What do you think of when you hear the word "library?"
Go back in time, and you may recall the card catalog, the summer reading club, stacks of books, rows of encyclopedias, maybe some microfiche, and a librarian to help you find the right resource.
Fast forward: today, libraries are a much needed and - as a new research study notes - a much utilized essential service that keeps the books and helpful librarians but also combines technology, training and tools for today's digital society.
The changing role of today's public library is on the agenda this week when thousands of librarians, authors, Friends, and library advocates of converge in Washington, D.C., for the American Library Association Annual Conference. And, there is plenty to talk about- including a new report that documents the public library's role as a community technology hub. The 2010 Public Library Funding & Technology Access Study, funded by the ALA and the Bill & Melinda Gates Foundation, confirms recent headlines from cities and towns across the country: the majority of libraries have experienced increased use of their public computers and wireless service; supporting job seekers has become the most critical community use of library technology; and more libraries are open fewer hours. In fact, data shows that about 15 percent of all libraries - and 24 percent of urban libraries - reported decreased operating hours last year.
The report, though, brings into focus several topics several trends that may be less well-known:
- The role of libraries in supporting e-government. From unemployment benefits to state tax forms, more government information and services are moving online, often without a print alternative. Seventy-nine percent of libraries (up from 54 percent one year ago) report they assisted library patrons in accessing and applying for government services. Having more options for interacting with government agencies makes sense as long as we don't forget that many people still lack easy access to computers and the Internet. And still more lack the skills to navigate complex government websites, which takes me to my second point...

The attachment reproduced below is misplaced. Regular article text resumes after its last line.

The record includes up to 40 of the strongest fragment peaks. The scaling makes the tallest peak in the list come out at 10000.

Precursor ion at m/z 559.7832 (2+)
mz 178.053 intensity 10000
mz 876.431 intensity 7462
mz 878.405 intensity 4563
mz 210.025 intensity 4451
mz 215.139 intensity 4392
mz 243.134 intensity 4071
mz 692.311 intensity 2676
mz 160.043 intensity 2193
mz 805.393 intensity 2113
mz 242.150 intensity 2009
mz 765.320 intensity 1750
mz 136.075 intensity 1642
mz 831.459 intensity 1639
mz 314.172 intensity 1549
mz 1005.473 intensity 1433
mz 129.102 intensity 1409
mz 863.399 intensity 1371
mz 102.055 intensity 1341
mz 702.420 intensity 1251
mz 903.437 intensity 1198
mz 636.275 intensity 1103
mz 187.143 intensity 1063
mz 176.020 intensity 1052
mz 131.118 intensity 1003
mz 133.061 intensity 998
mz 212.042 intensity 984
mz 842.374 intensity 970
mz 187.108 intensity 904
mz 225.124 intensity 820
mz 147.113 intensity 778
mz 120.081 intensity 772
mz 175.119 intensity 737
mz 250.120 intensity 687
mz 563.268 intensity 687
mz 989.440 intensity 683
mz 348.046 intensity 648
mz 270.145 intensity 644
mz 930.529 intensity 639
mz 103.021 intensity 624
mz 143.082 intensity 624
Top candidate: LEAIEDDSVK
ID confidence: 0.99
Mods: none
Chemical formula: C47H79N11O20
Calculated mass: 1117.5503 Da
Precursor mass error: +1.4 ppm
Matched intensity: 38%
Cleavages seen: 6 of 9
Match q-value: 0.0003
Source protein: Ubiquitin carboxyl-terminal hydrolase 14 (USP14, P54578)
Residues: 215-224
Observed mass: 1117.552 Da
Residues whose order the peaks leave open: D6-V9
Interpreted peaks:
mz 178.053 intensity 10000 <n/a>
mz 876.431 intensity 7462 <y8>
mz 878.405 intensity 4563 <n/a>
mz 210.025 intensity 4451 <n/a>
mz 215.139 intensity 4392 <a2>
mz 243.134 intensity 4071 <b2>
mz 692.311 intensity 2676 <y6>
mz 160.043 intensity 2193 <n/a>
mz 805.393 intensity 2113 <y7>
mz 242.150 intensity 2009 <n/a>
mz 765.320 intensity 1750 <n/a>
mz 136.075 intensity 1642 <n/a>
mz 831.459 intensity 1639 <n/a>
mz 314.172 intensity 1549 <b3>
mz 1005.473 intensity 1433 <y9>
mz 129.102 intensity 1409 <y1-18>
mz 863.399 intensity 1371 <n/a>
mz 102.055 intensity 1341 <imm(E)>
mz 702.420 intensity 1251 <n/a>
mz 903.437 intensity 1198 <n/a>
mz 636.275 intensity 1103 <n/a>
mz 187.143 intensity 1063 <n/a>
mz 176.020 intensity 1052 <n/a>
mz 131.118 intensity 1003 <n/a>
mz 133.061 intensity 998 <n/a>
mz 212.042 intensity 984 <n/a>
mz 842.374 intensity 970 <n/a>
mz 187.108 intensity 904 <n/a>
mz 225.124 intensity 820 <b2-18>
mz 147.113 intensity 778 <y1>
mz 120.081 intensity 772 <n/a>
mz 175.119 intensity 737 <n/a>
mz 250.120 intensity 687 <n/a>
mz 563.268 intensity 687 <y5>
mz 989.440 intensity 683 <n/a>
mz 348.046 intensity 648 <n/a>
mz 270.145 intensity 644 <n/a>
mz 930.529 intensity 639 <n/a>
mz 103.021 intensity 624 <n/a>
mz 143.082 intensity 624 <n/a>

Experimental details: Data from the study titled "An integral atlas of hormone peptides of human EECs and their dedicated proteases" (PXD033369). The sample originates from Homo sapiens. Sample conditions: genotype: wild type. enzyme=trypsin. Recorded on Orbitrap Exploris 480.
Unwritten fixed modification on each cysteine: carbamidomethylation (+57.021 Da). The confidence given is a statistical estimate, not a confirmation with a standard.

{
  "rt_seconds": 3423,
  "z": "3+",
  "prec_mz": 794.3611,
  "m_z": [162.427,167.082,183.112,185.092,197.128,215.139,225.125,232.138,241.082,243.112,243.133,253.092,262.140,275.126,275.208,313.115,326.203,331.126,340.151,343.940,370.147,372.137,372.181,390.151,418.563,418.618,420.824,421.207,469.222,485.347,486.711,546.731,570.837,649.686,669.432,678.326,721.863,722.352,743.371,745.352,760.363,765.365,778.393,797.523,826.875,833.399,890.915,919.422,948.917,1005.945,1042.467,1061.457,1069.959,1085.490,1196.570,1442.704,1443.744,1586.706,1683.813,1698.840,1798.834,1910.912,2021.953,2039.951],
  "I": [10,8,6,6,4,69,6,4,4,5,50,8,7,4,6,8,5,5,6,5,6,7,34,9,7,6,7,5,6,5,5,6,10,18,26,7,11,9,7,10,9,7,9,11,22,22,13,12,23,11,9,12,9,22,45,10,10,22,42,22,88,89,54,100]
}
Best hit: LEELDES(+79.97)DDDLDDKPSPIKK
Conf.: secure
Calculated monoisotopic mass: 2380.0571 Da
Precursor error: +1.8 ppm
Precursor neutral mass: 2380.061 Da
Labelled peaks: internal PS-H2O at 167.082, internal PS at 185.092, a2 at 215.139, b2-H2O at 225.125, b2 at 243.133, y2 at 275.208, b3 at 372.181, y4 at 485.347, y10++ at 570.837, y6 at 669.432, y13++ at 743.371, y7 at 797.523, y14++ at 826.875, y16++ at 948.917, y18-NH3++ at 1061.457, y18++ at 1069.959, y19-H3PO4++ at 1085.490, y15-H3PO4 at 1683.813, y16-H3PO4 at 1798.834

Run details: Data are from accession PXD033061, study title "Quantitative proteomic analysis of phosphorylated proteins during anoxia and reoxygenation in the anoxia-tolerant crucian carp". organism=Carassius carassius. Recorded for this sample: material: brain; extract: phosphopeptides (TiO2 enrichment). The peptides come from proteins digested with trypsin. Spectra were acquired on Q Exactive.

- The role of libraries in supporting digital literacy. Our public libraries serve everyone in the community - from babies in storytime programs to high school seniors prepping for SAT and researching financial aid, to small business owners using the library as their "home" office. This applies to computer and technology users, as well. Almost 90 percent of libraries provide formal or informal technology training to library patrons. This expertise extends from the patron establishing his first email account to the nurse who combined her health care knowledge with new technology skills gained at her local library to get hired as a Nursing Informatics Specialist.
- The increasing availability of Internet services, through the library's "virtual branch" (aka the library website) 24/7. Sixty-six percent of libraries, for instance, now offer e-books to library patrons, up from 38 percent three years ago. Students can take advantage of online homework help (88%). Seventy-two percent of libraries answer reference questions now by email, text, chat or IM, so you can get help in a hurry. And almost every library, on its own or with help from the state library, provides access to licensed databases that provide everything from full-text newspaper and magazine articles to practice tests to book recommendations.
People around the country can only benefit from improved library resources if library doors are open and there is adequate staff to manage and support public access. The time to speak out for our libraries is now. Find out what's happening in your state, join the national Library Advocacy Day on June 29 or simply contact your local library to see how you can get involved in supporting one of our most democratic institutions.